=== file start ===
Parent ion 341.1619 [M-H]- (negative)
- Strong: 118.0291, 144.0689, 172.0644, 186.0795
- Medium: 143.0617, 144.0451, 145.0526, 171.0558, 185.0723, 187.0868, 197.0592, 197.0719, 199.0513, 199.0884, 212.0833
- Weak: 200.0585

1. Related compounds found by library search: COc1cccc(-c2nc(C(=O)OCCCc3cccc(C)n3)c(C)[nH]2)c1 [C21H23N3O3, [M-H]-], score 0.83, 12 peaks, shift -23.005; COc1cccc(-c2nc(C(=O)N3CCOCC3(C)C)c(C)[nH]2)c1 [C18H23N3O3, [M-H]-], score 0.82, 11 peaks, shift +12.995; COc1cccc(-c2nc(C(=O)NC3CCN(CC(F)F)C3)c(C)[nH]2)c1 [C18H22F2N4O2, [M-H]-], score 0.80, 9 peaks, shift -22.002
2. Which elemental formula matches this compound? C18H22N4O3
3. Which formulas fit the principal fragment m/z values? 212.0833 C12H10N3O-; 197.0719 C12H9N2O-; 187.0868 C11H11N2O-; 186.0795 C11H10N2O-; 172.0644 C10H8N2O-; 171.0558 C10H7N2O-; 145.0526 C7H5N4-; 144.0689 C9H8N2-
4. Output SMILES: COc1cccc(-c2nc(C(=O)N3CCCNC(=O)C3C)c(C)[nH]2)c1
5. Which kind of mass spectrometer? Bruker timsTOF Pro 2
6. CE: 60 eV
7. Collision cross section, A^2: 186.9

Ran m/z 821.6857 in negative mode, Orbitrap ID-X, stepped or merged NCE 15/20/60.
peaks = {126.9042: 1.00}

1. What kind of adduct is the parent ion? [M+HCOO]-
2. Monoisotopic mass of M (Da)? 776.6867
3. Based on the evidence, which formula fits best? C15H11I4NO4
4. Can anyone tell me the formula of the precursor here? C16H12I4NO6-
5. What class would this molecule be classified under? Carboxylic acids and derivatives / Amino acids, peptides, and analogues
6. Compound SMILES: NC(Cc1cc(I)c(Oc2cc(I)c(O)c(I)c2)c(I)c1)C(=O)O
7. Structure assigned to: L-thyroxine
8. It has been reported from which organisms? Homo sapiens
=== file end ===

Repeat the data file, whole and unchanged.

Parent ion 341.1619 [M-H]- (negative)
- Strong: 118.0291, 144.0689, 172.0644, 186.0795
- Medium: 143.0617, 144.0451, 145.0526, 171.0558, 185.0723, 187.0868, 197.0592, 197.0719, 199.0513, 199.0884, 212.0833
- Weak: 200.0585

1. Related compounds found by library search: COc1cccc(-c2nc(C(=O)OCCCc3cccc(C)n3)c(C)[nH]2)c1 [C21H23N3O3, [M-H]-], score 0.83, 12 peaks, shift -23.005; COc1cccc(-c2nc(C(=O)N3CCOCC3(C)C)c(C)[nH]2)c1 [C18H23N3O3, [M-H]-], score 0.82, 11 peaks, shift +12.995; COc1cccc(-c2nc(C(=O)NC3CCN(CC(F)F)C3)c(C)[nH]2)c1 [C18H22F2N4O2, [M-H]-], score 0.80, 9 peaks, shift -22.002
2. Which elemental formula matches this compound? C18H22N4O3
3. Which formulas fit the principal fragment m/z values? 212.0833 C12H10N3O-; 197.0719 C12H9N2O-; 187.0868 C11H11N2O-; 186.0795 C11H10N2O-; 172.0644 C10H8N2O-; 171.0558 C10H7N2O-; 145.0526 C7H5N4-; 144.0689 C9H8N2-
4. Output SMILES: COc1cccc(-c2nc(C(=O)N3CCCNC(=O)C3C)c(C)[nH]2)c1
5. Which kind of mass spectrometer? Bruker timsTOF Pro 2
6. CE: 60 eV
7. Collision cross section, A^2: 186.9

Ran m/z 821.6857 in negative mode, Orbitrap ID-X, stepped or merged NCE 15/20/60.
peaks = {126.9042: 1.00}

1. What kind of adduct is the parent ion? [M+HCOO]-
2. Monoisotopic mass of M (Da)? 776.6867
3. Based on the evidence, which formula fits best? C15H11I4NO4
4. Can anyone tell me the formula of the precursor here? C16H12I4NO6-
5. What class would this molecule be classified under? Carboxylic acids and derivatives / Amino acids, peptides, and analogues
6. Compound SMILES: NC(Cc1cc(I)c(Oc2cc(I)c(O)c(I)c2)c(I)c1)C(=O)O
7. Structure assigned to: L-thyroxine
8. It has been reported from which organisms? Homo sapiens